The primary readership of A Clergy Husband’s Survival Guide is the husbands and partners of female clergy. It is not just aimed at the husbands, though, but also at their ordained wives and families, their congregations, PCCs, Church Wardens, local clergy teams and the wider church hierarchy, including the whole diocesan vocation/ordination mechanism and theological colleges.

Early signs are that this will also be welcomed by clergy wives and their ordained husbands, since much of the content is common to all clergy family life.

What are your hopes for the book?

Apart from the main target audiences, the book has two important aims:

  • To be seen as an essential part of the pastoral care toolkit of Bishops, Archdeacons, Vocations Advisors, Diocesan Directors of Ordinands and Pastoral Advisors.
  • To become a key component of programmes for ordinand husbands and ordinand spouses in general at theological colleges.

Both aims would generate new demand at key points in the year, especially Petertide ordinations and at the beginning of the academic year.

Do you have any plans for a sequel?

I fully expect there to be a need for an expanded second edition of A Clergy Husband’s Survival Guide, perhaps tackling more difficult issues that were left to one side in the first issue, and including further examples and illustrations from other clergy husbands.

In the meantime I am undertaking pro bono Management Consultancy work for Cancer Research UK.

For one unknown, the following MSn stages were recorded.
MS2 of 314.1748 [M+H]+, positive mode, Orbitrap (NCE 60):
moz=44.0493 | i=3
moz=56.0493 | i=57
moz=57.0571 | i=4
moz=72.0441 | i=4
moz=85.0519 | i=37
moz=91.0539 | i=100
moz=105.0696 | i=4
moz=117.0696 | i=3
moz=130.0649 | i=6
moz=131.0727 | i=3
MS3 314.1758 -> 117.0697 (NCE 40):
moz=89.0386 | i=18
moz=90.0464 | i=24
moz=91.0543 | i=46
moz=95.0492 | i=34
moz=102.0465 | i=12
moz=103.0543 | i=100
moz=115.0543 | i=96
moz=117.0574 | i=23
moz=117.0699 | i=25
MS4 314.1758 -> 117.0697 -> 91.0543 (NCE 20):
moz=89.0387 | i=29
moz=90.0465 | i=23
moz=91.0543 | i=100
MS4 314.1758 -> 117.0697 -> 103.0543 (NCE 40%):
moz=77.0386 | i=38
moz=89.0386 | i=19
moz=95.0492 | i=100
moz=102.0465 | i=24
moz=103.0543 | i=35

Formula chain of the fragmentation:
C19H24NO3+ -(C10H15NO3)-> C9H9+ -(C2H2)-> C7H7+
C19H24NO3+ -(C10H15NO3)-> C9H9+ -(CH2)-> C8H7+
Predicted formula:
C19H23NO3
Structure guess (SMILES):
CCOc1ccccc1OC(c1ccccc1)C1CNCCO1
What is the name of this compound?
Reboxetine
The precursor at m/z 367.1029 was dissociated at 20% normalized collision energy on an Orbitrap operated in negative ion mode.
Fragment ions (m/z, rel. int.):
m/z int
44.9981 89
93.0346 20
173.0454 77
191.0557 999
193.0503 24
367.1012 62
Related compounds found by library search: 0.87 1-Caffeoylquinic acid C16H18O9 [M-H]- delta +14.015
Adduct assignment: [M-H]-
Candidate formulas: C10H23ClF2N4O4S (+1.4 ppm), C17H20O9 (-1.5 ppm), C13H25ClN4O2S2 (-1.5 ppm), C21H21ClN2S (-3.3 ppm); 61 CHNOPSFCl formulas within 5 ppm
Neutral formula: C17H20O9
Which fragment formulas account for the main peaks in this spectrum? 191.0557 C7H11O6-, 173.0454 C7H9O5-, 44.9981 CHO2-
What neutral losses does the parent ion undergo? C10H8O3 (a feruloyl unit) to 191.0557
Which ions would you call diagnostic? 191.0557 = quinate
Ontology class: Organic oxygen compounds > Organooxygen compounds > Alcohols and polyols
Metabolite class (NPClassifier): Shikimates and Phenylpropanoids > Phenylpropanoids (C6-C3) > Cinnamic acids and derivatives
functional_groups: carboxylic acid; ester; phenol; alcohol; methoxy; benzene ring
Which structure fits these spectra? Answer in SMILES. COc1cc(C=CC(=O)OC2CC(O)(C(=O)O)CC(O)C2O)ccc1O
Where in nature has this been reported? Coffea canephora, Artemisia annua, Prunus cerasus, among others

OK, you’ve written the book: what about selling it? Booksellers don’t need books that just sit there on the shelf for six months then end up in the returns pile…

I would be very glad to put in an appearance to sign copies, read extracts, answer questions etc. I think this would best be done in the context of an event for clergy husbands and wives, who generally lack opportunities to get together and network. This would inevitably generate further interest by word of mouth. SPCK can offer a variety of POS materials to support such an event.

This approach would complement a launch planned at Ripon and Cuddesdon Theological College on 9th October, which will be aimed at the husbands and wives of ordinands.


Discover More…


Bibliographic Details

A Clergy Husband's Survival GuideA Clergy Husband’s Survival Guide
Matthew Caminer

9780281067909
SPCK, August 2012
£8.99

From the Back Cover:

Canon Beaumont Stevenson, Pastoral Care Advisor, Diocese of Oxford:

I immensely enjoyed reading A Clergy Husband’s Survival Guide. It is very human, forthright and practical. The book certainly resonates with issues which I’ve encountered, and its questions and challenges apply not only to clergy husbands, but also to their wives, the parish, the diocese and to the Church as a whole. A much needed book.

Sue Saville, Psychoanalytic Psychotherapist:

I would have no hesitation in recommending A Clergy Husband’s Survival Guide. It will be a great tool for clergy couples to use. I found the insights perceptive and broad based, but not judgemental.